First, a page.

Biotech regulatory environment has improved, report finds
SAN FRANCISCO — Biotech companies saw a decline in project delays due to regulations over the past year, as more than half have said insurance coverage and reimbursement issues have become more difficult, according to a new report.
The 2013 California Biomedical Industry Report — by PwC, the California Healthcare Institute and BayBio — looked at California’s biotech industry and how it faired in 2012.
"California continues to deliver life-saving treatments and new technologies that offer hope for patients in need," CHI president and CEO David Gollaher said. "Last year alone, we saw the approval of novel medicines to treat rare forms of cancer, anemia associated with chronic kidney disease and cystic fibrosis, among others."
The report found that California-based companies developed nine of the 32 new drugs that the Food and Drug Administration approved in 2012, while the industry is at the top in the number of jobs, new treatments for patients, venture capital investments and federal funding from the National Institutes of Health.
"As the center of biomedical innovation in the U.S., California’s biomedical industry is a national treasury," BayBio president and CEO Gail Maderis said. "But the pace of R&D productivity and its global leadership position hang on the availability of capital to fund future innovation and a regulatory framework that is based on consistency and innovative technologies."
The report includes a survey of 175 biomedical company CEOs, nearly 14% of whom said that the FDA regulatory process had improved over the prior year, while the number who reported project delays due to regulation declined by 17%, to 16% in 2012. At the same time, 59% cited limited or lack of access to capital as the most threatening issue, while nearly 90% said they considered the industry’s relationship with the FDA "extremely important," but 57% said regulatory processes hadn’t kept pace with advances in science and technology, posing a risk to innovation.
Home care provider ResCare signs agreement to use Walgreens’ prescription packaging service DailyMed
LOUISVILLE, Ky. — Home care provider ResCare HomeCare on Tuesday announced that it has signed a national affiliation agreement with Walgreens as the national drug store chain rolls out its DailyMed by Walgreens prescription service.
DailyMed by Walgreens offers a safe and effective way for patients to organize and keep track of multiple medications, with individual, pre-sorted packets that indicate date and time certain medications are scheduled to be taken. A service designed for some seniors and other patients with complex prescription regimens, DailyMed provides a 30-day supply of certain medications, with sealed and clearly marked packets that eliminate the need to sort through multiple prescriptions with different daily dosages and timing.
The daily management of medications can become a challenge to seniors. As the number of prescriptions they need increases, the possibility of missing a dosage also goes up. “Our ultimate goal is to drive down the cost of health care while helping seniors maintain their independence and good health for as long as possible,” stated Ralph Gronefeld, Jr., ResCare president and CEO.
ResCare HomeCare provides seniors in-home services so they can stay in their own homes longer. The services include personal supports, homemaking, respite and companion care.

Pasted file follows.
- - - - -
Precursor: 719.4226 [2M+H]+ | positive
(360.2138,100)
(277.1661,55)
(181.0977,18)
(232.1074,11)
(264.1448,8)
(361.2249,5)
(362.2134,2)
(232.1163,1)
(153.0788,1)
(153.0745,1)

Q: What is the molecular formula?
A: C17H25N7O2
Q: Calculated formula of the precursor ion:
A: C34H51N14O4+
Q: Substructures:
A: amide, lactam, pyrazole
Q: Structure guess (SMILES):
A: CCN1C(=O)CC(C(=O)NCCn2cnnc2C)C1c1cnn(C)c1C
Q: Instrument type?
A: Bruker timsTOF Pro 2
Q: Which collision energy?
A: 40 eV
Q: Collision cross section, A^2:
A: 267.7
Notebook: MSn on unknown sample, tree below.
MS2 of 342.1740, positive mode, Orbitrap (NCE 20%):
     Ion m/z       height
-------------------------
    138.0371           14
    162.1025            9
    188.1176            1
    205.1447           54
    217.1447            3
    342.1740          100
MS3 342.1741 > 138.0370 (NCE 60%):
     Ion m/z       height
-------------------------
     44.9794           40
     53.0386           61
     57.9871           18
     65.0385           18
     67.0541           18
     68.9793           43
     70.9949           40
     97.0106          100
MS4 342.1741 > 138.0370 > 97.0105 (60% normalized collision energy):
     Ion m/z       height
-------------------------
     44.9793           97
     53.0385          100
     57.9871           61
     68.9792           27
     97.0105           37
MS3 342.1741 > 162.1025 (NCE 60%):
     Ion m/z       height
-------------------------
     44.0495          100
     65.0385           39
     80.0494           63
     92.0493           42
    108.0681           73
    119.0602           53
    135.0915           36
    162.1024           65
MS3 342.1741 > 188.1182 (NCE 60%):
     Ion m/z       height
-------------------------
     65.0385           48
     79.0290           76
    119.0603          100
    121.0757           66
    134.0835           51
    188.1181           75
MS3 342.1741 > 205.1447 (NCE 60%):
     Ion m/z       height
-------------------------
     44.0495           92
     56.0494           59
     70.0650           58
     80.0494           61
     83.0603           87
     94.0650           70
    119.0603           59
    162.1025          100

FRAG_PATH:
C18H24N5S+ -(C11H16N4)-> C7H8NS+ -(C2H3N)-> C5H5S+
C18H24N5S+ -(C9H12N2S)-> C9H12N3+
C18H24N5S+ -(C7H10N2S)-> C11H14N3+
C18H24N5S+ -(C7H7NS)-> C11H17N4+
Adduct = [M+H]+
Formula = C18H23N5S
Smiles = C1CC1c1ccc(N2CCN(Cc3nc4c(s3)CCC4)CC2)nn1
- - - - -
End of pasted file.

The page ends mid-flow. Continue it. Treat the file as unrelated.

Under the affiliation agreement, Walgreens will feature ResCare HomeCare education materials with its DailyMed by Walgreens products. ResCare HomeCare employees will discuss DailyMed with their clients as part of a range of services the company offers to help people live more independently.
The program will roll out in California in January 2013 and expand throughout the country during the year.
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Ernst & Young report forecasts more difficult M&A environment for pharma companies
SAN FRANCISCO — While pressure to grow will drive more large drug makers to pursue mergers and acquisitions, diminished resources and competition from biotech and specialty pharmaceutical companies will challenge their ability to do so, according to a new report.
The report, by Ernst & Young, looked at the 16 largest drug companies based in the United States, Europe and Japan, as measured by revenue, finding that a slowdown in emerging markets inhibiting their ability to pursue sales there would widen what it called the "growth gap." Comparing IMS Health’s forecast for the global drug maker and industry analysts’ estimates over the next five years, the Ernst & Young report found that the growth gap would reach about $100 billion by 2015, meaning that it would need an additional $100 billion in revenue that year to keep up with overall market growth.
Slowing growth in developed markets has put sources of organic growth under pressure, the report found, which will likely prompt acceleration in M&A activity this year, but such deals will become harder due to less available operating cash because of slower sales growth — the result of pressure on drug pricing — and increased borrowing to fund higher dividends, stock repurchases and other expenses. E&Y found that the financial capacity for large drug companies to conduct such deals declined by 23% between 2006 and 2012. Meanwhile, the capacity of biotech and specialty pharmaceutical companies — including generic drug makers — has increased by 61% and 20%, respectively. All the while, big drug makers’ share of the combined acquisition capacity among the three industry segments has fallen from 85% to 75% over the past six years.
The report predicts more divestitures of various assets by drug companies and more deals offshore and in emerging markets.